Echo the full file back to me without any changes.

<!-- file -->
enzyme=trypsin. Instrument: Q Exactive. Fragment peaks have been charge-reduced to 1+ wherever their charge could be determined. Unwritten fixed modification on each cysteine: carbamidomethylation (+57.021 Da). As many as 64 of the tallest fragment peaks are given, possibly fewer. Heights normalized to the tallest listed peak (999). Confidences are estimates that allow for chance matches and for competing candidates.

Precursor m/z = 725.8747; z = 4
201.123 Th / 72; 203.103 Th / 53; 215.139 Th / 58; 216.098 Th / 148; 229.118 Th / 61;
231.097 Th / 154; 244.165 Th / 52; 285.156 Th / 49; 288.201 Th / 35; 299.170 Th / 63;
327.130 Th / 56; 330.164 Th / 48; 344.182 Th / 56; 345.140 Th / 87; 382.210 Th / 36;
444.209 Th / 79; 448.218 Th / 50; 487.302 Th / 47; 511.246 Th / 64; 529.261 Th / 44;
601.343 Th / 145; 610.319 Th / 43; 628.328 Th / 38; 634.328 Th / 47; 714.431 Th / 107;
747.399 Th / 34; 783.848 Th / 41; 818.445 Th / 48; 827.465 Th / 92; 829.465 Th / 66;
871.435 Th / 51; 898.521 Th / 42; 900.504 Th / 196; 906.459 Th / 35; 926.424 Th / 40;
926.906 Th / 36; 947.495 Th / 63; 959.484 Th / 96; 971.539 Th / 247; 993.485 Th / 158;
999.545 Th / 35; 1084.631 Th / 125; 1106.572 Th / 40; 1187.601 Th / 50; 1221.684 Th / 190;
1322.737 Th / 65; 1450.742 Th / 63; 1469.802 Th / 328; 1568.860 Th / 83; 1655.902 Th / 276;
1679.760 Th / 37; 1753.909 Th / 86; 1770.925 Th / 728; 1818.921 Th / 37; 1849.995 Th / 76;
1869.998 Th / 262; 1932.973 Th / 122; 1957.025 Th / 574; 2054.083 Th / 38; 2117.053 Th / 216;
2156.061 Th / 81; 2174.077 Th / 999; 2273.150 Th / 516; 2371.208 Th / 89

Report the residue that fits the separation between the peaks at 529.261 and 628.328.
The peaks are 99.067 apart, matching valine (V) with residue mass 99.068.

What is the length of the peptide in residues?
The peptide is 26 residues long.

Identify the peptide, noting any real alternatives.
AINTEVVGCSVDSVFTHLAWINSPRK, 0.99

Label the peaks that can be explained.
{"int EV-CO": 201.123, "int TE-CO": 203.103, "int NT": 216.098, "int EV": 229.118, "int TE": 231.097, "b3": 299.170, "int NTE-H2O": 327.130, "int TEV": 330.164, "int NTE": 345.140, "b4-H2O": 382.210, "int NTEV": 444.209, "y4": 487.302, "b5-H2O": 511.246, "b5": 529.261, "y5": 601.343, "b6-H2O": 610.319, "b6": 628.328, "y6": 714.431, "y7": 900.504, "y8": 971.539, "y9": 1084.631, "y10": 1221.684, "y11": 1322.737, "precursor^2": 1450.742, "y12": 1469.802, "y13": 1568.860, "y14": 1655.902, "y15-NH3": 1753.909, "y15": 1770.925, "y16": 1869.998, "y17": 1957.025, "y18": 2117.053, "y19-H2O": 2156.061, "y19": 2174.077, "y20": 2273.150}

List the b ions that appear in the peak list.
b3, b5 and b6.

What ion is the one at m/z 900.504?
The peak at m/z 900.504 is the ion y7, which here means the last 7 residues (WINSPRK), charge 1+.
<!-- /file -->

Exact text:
enzyme=trypsin. Instrument: Q Exactive. Fragment peaks have been charge-reduced to 1+ wherever their charge could be determined. Unwritten fixed modification on each cysteine: carbamidomethylation (+57.021 Da). As many as 64 of the tallest fragment peaks are given, possibly fewer. Heights normalized to the tallest listed peak (999). Confidences are estimates that allow for chance matches and for competing candidates.

Precursor m/z = 725.8747; z = 4
201.123 Th / 72; 203.103 Th / 53; 215.139 Th / 58; 216.098 Th / 148; 229.118 Th / 61;
231.097 Th / 154; 244.165 Th / 52; 285.156 Th / 49; 288.201 Th / 35; 299.170 Th / 63;
327.130 Th / 56; 330.164 Th / 48; 344.182 Th / 56; 345.140 Th / 87; 382.210 Th / 36;
444.209 Th / 79; 448.218 Th / 50; 487.302 Th / 47; 511.246 Th / 64; 529.261 Th / 44;
601.343 Th / 145; 610.319 Th / 43; 628.328 Th / 38; 634.328 Th / 47; 714.431 Th / 107;
747.399 Th / 34; 783.848 Th / 41; 818.445 Th / 48; 827.465 Th / 92; 829.465 Th / 66;
871.435 Th / 51; 898.521 Th / 42; 900.504 Th / 196; 906.459 Th / 35; 926.424 Th / 40;
926.906 Th / 36; 947.495 Th / 63; 959.484 Th / 96; 971.539 Th / 247; 993.485 Th / 158;
999.545 Th / 35; 1084.631 Th / 125; 1106.572 Th / 40; 1187.601 Th / 50; 1221.684 Th / 190;
1322.737 Th / 65; 1450.742 Th / 63; 1469.802 Th / 328; 1568.860 Th / 83; 1655.902 Th / 276;
1679.760 Th / 37; 1753.909 Th / 86; 1770.925 Th / 728; 1818.921 Th / 37; 1849.995 Th / 76;
1869.998 Th / 262; 1932.973 Th / 122; 1957.025 Th / 574; 2054.083 Th / 38; 2117.053 Th / 216;
2156.061 Th / 81; 2174.077 Th / 999; 2273.150 Th / 516; 2371.208 Th / 89

Report the residue that fits the separation between the peaks at 529.261 and 628.328.
The peaks are 99.067 apart, matching valine (V) with residue mass 99.068.

What is the length of the peptide in residues?
The peptide is 26 residues long.

Identify the peptide, noting any real alternatives.
AINTEVVGCSVDSVFTHLAWINSPRK, 0.99

Label the peaks that can be explained.
{"int EV-CO": 201.123, "int TE-CO": 203.103, "int NT": 216.098, "int EV": 229.118, "int TE": 231.097, "b3": 299.170, "int NTE-H2O": 327.130, "int TEV": 330.164, "int NTE": 345.140, "b4-H2O": 382.210, "int NTEV": 444.209, "y4": 487.302, "b5-H2O": 511.246, "b5": 529.261, "y5": 601.343, "b6-H2O": 610.319, "b6": 628.328, "y6": 714.431, "y7": 900.504, "y8": 971.539, "y9": 1084.631, "y10": 1221.684, "y11": 1322.737, "precursor^2": 1450.742, "y12": 1469.802, "y13": 1568.860, "y14": 1655.902, "y15-NH3": 1753.909, "y15": 1770.925, "y16": 1869.998, "y17": 1957.025, "y18": 2117.053, "y19-H2O": 2156.061, "y19": 2174.077, "y20": 2273.150}

List the b ions that appear in the peak list.
b3, b5 and b6.

What ion is the one at m/z 900.504?
The peak at m/z 900.504 is the ion y7, which here means the last 7 residues (WINSPRK), charge 1+.